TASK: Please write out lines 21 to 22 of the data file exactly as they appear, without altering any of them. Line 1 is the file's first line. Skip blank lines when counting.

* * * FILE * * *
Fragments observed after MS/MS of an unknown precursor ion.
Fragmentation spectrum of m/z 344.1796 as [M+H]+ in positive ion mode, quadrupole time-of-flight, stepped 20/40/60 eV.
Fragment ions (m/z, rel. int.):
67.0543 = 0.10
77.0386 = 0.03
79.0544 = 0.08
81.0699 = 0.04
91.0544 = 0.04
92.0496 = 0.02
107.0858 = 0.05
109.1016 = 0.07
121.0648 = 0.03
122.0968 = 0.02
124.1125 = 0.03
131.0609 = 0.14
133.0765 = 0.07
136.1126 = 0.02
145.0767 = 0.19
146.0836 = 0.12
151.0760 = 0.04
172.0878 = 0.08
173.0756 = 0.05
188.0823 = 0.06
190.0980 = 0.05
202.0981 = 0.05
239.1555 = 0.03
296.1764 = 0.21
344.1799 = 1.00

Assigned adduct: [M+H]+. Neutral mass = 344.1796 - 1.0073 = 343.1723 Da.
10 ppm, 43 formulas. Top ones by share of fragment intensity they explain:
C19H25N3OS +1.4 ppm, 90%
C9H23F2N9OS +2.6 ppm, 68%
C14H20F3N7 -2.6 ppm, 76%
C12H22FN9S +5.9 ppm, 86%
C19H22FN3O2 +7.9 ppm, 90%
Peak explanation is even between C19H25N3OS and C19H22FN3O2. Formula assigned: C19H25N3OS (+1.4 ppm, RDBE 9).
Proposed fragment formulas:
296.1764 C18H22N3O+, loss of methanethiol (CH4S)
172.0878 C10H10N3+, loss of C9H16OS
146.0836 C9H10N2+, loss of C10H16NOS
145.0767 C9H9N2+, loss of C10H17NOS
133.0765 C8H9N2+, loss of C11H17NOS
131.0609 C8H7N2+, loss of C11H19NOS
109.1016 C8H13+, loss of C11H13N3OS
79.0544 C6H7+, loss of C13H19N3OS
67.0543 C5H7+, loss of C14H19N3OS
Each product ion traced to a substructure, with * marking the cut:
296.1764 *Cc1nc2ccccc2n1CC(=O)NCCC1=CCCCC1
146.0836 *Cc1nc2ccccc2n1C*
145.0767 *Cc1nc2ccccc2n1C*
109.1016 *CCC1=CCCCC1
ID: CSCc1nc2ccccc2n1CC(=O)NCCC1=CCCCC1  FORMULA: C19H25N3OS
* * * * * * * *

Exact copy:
172.0878 = 0.08
173.0756 = 0.05